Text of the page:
Turn me up! But not too much…

I’ve complained before about how loud music on the radio is getting. Part of it is the radio stations and part is the music itself being recorded at high levels of volume and compression, so the dynamic range of the recording is flattened out. No, I’m not going to rant about it now. But I will point to a couple of links.

ArtsJournal cited an article in the Chicago Tribune from January 1 about a new organization whose mission is to promote the idea that recorded music doesn’t have to be extremely loud with no quiet parts. The organization is called Turn Me Up!. Their website has links to many articles supporting their position that musicians should have the freedom to choose making a record that you might want to turn up the volume to hear. They make the note that if you have to turn down the volume of a CD that’s mastered at a uniformly high volume, it might sound like crap. Plus, there’s a definite benefit to the ears to have a little moment of relative calm so they’re not overstimulated and tired out.

Turn Me Up! isn’t against loud music when appropriate. They just want musicians to know they can make quieter music that doesn’t have to be blasted just to compete.

Edited to add (9:50 p.m. ET 1/3/08): Rolling Stone posted a huge article titled The Death of High Fidelity: In the age of MP3s, sound quality is worse than ever.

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About songdogmi

I'm a longhaired almost-hippie stuck in the inner suburbs of a major rust-belt metropolis who's thoughtful, creative, and kind of geeky. In exchange for a paycheck I run around in a cubicle maze most days. When I escape, I play music, hang out in coffee houses, dink around on the computer, take naps, and think I should be off in the woods somewhere. Every once in a while I get in my car and drive far, far away, though I've always come back so far.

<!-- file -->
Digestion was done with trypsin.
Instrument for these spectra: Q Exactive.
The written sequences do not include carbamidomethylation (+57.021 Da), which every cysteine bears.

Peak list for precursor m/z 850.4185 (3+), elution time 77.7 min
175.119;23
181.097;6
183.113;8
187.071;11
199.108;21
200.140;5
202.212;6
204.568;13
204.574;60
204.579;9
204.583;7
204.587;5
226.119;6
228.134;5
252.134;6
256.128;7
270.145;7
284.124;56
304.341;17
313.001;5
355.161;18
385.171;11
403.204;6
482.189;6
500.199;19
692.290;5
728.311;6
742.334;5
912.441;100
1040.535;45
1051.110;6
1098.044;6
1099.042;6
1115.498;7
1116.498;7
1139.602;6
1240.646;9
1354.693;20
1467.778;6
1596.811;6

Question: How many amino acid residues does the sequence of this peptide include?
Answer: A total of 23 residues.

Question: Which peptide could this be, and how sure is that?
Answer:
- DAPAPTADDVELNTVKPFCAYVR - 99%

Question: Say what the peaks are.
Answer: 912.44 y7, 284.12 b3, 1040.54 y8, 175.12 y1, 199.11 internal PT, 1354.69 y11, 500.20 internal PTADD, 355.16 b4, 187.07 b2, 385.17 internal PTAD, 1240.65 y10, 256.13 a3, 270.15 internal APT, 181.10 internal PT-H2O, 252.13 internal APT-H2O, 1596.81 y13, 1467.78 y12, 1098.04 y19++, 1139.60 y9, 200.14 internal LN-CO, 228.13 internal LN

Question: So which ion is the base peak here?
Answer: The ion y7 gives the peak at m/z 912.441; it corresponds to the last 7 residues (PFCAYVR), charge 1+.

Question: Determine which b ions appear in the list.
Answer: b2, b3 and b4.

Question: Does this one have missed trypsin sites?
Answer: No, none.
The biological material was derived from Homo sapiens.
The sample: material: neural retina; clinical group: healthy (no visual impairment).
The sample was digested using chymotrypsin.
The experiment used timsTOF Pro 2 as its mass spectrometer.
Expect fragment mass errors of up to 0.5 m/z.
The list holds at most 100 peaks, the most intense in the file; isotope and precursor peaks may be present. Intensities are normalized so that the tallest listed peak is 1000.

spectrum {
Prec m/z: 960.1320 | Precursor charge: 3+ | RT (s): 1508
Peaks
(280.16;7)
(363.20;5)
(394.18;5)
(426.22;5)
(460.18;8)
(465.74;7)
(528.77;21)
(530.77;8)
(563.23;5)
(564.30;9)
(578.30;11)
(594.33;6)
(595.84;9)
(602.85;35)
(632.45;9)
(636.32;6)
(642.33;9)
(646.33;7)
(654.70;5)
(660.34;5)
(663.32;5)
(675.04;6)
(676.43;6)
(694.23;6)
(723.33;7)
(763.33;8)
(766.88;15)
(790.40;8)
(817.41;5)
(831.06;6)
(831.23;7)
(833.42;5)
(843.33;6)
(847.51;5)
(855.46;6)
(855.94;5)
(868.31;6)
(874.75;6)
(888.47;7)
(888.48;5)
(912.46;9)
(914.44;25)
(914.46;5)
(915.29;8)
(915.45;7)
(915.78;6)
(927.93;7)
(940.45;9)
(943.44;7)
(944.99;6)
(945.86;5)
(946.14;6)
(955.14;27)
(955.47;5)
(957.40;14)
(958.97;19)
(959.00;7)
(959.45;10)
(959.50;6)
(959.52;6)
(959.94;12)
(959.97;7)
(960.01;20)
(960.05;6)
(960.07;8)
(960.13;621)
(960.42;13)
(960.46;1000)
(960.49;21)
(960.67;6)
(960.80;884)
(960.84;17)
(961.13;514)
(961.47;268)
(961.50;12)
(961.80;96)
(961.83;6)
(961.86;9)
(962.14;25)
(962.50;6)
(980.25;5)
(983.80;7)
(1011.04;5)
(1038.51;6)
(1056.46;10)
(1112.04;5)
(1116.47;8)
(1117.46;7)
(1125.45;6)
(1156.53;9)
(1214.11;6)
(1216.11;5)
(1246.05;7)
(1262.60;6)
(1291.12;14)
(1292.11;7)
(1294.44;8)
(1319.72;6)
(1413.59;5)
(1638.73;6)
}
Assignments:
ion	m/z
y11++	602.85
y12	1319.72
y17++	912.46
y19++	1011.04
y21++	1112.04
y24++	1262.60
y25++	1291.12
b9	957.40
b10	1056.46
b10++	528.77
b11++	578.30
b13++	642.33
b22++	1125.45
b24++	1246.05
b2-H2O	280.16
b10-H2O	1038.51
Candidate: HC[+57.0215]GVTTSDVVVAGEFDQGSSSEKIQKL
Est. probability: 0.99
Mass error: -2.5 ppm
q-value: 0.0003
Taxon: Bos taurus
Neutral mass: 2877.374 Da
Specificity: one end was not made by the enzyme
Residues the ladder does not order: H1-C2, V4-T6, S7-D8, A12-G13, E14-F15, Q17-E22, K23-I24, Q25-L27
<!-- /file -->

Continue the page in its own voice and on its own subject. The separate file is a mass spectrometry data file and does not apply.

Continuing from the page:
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2 Responses to Turn me up! But not too much…

  1. rambear says:

    I noted with interest the recent Rolling Stone commentary about how MP3 compression is compromising the fidelity of music. Granted that is a point, but let us revisit how we first heard some of the greatest music of the late 1960’s and earlier–AM radio! Anyone want to quibble about the fidelity range of that medium?

    Personally, I’d say the least we have to worry about is the payload of the delivery media. Let’s see some great creative minds behind new music and the users will flock to them–be it MP3 users, audiophiles or people who listen on little plastic boxes!

    • songdogmi says:

      Is that the link I just added above? I found the article about five minutes ago, came here to add it, and found you’d commented. I haven’t read the RS article all the way through yet, but I will before the night is out.

      I think you’re right: We heard some mighty fine music on the radio, AM and FM, and the sonics were never good but it captured us anyway, from the NBC orchestra under Toscanini to Motown to rock and beyond. The biggest problem now may be that so many people are satisfied with mediocrity — and satisfied with whatever they’re given by the recording industry and the media. Even when there are virtuosos and visionaries out there, we’re told that they don’t matter because they’re not what MTV is promoting. Somehow, that needs reversing.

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